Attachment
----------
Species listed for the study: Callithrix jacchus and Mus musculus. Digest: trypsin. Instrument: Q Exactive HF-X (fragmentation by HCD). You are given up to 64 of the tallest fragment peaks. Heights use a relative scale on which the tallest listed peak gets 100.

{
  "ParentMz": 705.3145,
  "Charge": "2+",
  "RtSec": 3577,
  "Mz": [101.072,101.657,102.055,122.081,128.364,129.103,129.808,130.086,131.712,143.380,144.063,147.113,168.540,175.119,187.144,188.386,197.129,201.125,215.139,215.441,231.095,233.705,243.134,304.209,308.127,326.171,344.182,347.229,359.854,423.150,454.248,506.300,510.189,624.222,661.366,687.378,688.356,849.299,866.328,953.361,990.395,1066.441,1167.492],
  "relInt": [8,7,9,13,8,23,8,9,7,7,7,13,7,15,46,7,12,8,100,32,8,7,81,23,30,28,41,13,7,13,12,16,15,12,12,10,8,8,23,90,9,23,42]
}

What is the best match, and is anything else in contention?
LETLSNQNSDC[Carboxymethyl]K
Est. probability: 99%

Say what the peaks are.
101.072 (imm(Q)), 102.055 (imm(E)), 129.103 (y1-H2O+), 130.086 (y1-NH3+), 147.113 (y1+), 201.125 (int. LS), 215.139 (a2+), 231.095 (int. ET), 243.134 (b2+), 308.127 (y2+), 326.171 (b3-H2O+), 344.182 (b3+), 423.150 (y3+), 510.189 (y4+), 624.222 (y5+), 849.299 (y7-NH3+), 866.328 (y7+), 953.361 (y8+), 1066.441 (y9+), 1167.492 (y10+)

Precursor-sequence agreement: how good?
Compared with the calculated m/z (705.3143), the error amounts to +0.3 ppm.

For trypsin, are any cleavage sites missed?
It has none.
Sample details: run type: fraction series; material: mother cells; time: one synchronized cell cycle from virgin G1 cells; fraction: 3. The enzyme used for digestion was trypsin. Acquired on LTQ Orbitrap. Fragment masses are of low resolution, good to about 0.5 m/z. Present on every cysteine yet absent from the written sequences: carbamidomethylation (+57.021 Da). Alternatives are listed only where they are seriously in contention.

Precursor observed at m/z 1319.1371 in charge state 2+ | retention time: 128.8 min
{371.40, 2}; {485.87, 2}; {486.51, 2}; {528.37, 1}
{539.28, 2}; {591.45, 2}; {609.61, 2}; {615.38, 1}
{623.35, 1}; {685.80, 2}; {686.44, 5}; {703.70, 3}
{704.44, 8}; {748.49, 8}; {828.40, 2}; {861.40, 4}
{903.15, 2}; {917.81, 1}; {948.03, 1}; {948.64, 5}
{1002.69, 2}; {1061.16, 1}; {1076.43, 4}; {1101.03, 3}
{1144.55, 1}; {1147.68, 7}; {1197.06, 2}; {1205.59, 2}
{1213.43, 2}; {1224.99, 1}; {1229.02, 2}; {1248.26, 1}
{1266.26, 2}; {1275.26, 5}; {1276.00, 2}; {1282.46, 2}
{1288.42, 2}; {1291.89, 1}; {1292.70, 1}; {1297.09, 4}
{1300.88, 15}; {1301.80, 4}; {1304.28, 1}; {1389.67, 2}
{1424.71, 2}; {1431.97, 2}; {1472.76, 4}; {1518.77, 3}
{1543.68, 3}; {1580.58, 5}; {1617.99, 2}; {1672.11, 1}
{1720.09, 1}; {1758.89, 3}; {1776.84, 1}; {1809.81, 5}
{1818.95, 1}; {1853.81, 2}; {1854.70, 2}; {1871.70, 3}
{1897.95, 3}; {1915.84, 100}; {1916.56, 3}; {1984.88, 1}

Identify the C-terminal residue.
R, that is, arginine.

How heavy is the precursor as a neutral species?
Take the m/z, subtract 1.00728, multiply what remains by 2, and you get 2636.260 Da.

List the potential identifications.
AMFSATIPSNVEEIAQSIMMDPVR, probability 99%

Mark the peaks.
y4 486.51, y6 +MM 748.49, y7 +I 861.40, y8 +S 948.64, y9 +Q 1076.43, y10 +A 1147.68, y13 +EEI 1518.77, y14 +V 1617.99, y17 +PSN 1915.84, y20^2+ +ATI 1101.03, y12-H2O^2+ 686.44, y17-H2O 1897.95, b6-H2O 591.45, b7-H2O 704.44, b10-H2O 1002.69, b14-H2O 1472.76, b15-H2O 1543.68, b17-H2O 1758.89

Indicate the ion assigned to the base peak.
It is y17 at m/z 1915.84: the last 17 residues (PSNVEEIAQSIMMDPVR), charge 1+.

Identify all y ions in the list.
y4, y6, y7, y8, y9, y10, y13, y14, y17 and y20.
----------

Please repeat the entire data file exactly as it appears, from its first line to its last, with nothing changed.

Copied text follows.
Species listed for the study: Callithrix jacchus and Mus musculus. Digest: trypsin. Instrument: Q Exactive HF-X (fragmentation by HCD). You are given up to 64 of the tallest fragment peaks. Heights use a relative scale on which the tallest listed peak gets 100.

{
  "ParentMz": 705.3145,
  "Charge": "2+",
  "RtSec": 3577,
  "Mz": [101.072,101.657,102.055,122.081,128.364,129.103,129.808,130.086,131.712,143.380,144.063,147.113,168.540,175.119,187.144,188.386,197.129,201.125,215.139,215.441,231.095,233.705,243.134,304.209,308.127,326.171,344.182,347.229,359.854,423.150,454.248,506.300,510.189,624.222,661.366,687.378,688.356,849.299,866.328,953.361,990.395,1066.441,1167.492],
  "relInt": [8,7,9,13,8,23,8,9,7,7,7,13,7,15,46,7,12,8,100,32,8,7,81,23,30,28,41,13,7,13,12,16,15,12,12,10,8,8,23,90,9,23,42]
}

What is the best match, and is anything else in contention?
LETLSNQNSDC[Carboxymethyl]K
Est. probability: 99%

Say what the peaks are.
101.072 (imm(Q)), 102.055 (imm(E)), 129.103 (y1-H2O+), 130.086 (y1-NH3+), 147.113 (y1+), 201.125 (int. LS), 215.139 (a2+), 231.095 (int. ET), 243.134 (b2+), 308.127 (y2+), 326.171 (b3-H2O+), 344.182 (b3+), 423.150 (y3+), 510.189 (y4+), 624.222 (y5+), 849.299 (y7-NH3+), 866.328 (y7+), 953.361 (y8+), 1066.441 (y9+), 1167.492 (y10+)

Precursor-sequence agreement: how good?
Compared with the calculated m/z (705.3143), the error amounts to +0.3 ppm.

For trypsin, are any cleavage sites missed?
It has none.
Sample details: run type: fraction series; material: mother cells; time: one synchronized cell cycle from virgin G1 cells; fraction: 3. The enzyme used for digestion was trypsin. Acquired on LTQ Orbitrap. Fragment masses are of low resolution, good to about 0.5 m/z. Present on every cysteine yet absent from the written sequences: carbamidomethylation (+57.021 Da). Alternatives are listed only where they are seriously in contention.

Precursor observed at m/z 1319.1371 in charge state 2+ | retention time: 128.8 min
{371.40, 2}; {485.87, 2}; {486.51, 2}; {528.37, 1}
{539.28, 2}; {591.45, 2}; {609.61, 2}; {615.38, 1}
{623.35, 1}; {685.80, 2}; {686.44, 5}; {703.70, 3}
{704.44, 8}; {748.49, 8}; {828.40, 2}; {861.40, 4}
{903.15, 2}; {917.81, 1}; {948.03, 1}; {948.64, 5}
{1002.69, 2}; {1061.16, 1}; {1076.43, 4}; {1101.03, 3}
{1144.55, 1}; {1147.68, 7}; {1197.06, 2}; {1205.59, 2}
{1213.43, 2}; {1224.99, 1}; {1229.02, 2}; {1248.26, 1}
{1266.26, 2}; {1275.26, 5}; {1276.00, 2}; {1282.46, 2}
{1288.42, 2}; {1291.89, 1}; {1292.70, 1}; {1297.09, 4}
{1300.88, 15}; {1301.80, 4}; {1304.28, 1}; {1389.67, 2}
{1424.71, 2}; {1431.97, 2}; {1472.76, 4}; {1518.77, 3}
{1543.68, 3}; {1580.58, 5}; {1617.99, 2}; {1672.11, 1}
{1720.09, 1}; {1758.89, 3}; {1776.84, 1}; {1809.81, 5}
{1818.95, 1}; {1853.81, 2}; {1854.70, 2}; {1871.70, 3}
{1897.95, 3}; {1915.84, 100}; {1916.56, 3}; {1984.88, 1}

Identify the C-terminal residue.
R, that is, arginine.

How heavy is the precursor as a neutral species?
Take the m/z, subtract 1.00728, multiply what remains by 2, and you get 2636.260 Da.

List the potential identifications.
AMFSATIPSNVEEIAQSIMMDPVR, probability 99%

Mark the peaks.
y4 486.51, y6 +MM 748.49, y7 +I 861.40, y8 +S 948.64, y9 +Q 1076.43, y10 +A 1147.68, y13 +EEI 1518.77, y14 +V 1617.99, y17 +PSN 1915.84, y20^2+ +ATI 1101.03, y12-H2O^2+ 686.44, y17-H2O 1897.95, b6-H2O 591.45, b7-H2O 704.44, b10-H2O 1002.69, b14-H2O 1472.76, b15-H2O 1543.68, b17-H2O 1758.89

Indicate the ion assigned to the base peak.
It is y17 at m/z 1915.84: the last 17 residues (PSNVEEIAQSIMMDPVR), charge 1+.

Identify all y ions in the list.
y4, y6, y7, y8, y9, y10, y13, y14, y17 and y20.